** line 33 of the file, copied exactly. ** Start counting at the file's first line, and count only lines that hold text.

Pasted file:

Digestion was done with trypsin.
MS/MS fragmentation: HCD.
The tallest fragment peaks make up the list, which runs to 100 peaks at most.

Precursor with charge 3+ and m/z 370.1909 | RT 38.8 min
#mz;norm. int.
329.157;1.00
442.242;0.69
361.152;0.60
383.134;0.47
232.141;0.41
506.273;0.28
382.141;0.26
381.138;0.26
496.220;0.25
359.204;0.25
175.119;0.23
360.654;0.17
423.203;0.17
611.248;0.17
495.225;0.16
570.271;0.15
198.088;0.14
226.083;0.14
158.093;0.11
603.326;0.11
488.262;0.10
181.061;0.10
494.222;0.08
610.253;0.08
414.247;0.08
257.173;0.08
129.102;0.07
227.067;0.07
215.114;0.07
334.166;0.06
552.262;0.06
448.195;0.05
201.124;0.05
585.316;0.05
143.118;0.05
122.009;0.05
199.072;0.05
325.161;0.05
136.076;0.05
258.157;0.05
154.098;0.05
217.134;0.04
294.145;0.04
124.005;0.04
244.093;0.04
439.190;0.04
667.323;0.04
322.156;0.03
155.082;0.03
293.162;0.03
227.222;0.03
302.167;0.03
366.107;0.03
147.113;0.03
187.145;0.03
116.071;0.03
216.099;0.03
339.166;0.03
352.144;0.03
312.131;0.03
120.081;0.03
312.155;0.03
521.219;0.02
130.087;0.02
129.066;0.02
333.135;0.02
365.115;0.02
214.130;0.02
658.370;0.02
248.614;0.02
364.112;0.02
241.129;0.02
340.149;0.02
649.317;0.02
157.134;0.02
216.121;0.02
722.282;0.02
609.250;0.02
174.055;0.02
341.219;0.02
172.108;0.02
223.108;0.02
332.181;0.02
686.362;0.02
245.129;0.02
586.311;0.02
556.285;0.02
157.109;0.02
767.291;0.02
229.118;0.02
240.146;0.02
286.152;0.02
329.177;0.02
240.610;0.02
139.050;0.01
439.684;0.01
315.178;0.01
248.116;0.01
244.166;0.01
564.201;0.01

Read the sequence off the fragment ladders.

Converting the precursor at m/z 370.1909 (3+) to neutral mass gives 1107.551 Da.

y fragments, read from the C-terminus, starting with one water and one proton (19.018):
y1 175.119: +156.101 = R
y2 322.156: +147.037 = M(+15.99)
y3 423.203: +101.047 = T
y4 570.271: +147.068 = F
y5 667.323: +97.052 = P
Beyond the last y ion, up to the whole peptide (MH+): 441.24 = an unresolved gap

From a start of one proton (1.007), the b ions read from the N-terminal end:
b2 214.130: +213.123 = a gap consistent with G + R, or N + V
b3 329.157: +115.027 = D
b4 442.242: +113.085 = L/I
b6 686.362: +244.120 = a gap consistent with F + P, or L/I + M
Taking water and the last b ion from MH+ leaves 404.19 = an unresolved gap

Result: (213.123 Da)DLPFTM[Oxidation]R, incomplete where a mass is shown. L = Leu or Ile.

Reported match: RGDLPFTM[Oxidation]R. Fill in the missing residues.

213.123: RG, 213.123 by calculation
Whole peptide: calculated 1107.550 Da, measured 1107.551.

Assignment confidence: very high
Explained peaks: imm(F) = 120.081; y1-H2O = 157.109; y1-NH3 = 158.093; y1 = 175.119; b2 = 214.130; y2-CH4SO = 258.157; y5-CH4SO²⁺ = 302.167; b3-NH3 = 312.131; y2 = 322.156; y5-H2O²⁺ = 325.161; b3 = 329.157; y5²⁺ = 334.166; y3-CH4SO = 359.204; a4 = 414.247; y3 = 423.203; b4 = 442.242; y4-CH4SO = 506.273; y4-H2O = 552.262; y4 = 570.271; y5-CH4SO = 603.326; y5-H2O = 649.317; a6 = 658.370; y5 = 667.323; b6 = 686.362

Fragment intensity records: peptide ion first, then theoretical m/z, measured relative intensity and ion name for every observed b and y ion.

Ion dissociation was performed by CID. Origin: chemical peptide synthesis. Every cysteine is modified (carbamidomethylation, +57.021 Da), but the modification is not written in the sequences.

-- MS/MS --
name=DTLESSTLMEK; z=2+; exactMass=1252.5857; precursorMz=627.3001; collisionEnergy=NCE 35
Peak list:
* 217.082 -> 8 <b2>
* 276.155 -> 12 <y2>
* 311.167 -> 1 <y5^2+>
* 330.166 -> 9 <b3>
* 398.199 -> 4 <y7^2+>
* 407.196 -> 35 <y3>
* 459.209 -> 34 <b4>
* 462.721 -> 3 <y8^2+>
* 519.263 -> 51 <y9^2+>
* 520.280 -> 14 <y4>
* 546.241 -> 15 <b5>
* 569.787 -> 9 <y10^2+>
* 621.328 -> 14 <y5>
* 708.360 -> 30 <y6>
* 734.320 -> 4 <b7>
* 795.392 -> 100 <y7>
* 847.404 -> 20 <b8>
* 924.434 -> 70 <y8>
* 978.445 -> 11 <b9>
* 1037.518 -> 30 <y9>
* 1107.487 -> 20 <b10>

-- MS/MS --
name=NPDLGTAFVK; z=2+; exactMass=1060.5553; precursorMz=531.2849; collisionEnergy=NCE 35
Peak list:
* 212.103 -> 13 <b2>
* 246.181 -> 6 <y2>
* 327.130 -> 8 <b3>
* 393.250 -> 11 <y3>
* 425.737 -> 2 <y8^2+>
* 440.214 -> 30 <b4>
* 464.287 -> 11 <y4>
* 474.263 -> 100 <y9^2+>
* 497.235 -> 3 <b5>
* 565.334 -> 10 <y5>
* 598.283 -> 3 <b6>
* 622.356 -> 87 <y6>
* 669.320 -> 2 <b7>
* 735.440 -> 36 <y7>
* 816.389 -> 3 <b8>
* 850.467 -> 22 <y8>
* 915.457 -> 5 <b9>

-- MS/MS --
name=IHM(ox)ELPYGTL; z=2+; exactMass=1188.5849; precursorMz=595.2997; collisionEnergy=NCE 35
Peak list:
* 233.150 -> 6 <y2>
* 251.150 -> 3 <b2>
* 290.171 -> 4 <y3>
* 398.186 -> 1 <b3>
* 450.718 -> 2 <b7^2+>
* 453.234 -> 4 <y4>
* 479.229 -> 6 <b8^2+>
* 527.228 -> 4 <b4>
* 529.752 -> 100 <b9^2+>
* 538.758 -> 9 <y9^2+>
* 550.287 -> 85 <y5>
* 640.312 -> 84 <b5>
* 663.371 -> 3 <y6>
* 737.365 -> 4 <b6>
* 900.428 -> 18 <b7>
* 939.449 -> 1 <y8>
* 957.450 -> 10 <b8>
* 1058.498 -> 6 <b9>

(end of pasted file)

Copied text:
227.067;0.07